SILVER CITY, N.M.— The Center for Biological Diversity sued the U.S. Fish and Wildlife Service today for again stalling in making a decision on whether to grant Endangered Species Act protections to the dunes sagebrush lizard. The agency has delayed protecting the lizard for four decades.
The lizard lives in a very small area of West Texas and southeastern New Mexico overlaying a part of the Permian Basin, which over the last decade has been one of world’s fastest-growing oil and gas extraction areas.
Today’s lawsuit was filed in the U.S. District Court for the District of New Mexico.
“We won’t stand by while the last dunes sagebrush lizards disappear,” said Michael Robinson, senior conservation advocate at the Center. “Even as the oil and gas industry ruins our climate, it’s also destroying the lizards’ last homes. Protection under the Endangered Species Act is this unique animal’s last hope.”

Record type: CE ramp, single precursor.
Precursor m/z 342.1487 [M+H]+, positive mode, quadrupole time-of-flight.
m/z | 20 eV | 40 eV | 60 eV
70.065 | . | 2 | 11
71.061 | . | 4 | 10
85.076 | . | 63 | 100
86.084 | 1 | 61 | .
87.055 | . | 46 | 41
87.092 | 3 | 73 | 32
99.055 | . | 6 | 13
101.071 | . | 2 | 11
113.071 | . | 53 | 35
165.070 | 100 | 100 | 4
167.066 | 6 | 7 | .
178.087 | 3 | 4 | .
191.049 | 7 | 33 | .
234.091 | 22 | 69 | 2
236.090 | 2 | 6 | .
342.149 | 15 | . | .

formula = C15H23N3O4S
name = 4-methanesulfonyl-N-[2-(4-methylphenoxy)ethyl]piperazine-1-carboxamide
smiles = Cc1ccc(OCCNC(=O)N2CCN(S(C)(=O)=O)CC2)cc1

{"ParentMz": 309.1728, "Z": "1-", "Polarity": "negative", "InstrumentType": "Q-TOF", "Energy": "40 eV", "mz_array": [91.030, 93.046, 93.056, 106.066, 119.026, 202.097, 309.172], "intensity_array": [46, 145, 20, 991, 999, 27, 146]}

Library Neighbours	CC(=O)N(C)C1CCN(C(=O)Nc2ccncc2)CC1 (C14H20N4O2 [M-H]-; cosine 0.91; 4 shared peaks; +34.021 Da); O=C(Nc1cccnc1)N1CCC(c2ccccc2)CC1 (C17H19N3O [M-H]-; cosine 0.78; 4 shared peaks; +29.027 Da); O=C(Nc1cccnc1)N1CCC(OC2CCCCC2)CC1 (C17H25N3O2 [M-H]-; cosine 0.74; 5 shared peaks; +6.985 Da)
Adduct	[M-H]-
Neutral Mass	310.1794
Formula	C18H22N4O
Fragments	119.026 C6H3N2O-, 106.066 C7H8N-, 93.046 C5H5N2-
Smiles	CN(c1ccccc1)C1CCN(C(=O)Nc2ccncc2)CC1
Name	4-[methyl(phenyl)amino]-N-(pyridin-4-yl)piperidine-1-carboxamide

The 2.5-inch-long dunes sagebrush lizard has the second-smallest range of any lizard in North America. The lizards inhabit a rare ecosystem where they hunt insects and spiders in wind-blown dunes. They burrow into the sand beneath low-lying shinnery oak shrubs for protection from extreme temperatures.
Lead Image: Dunes sagebrush lizard. Photo by Mark L. Watson.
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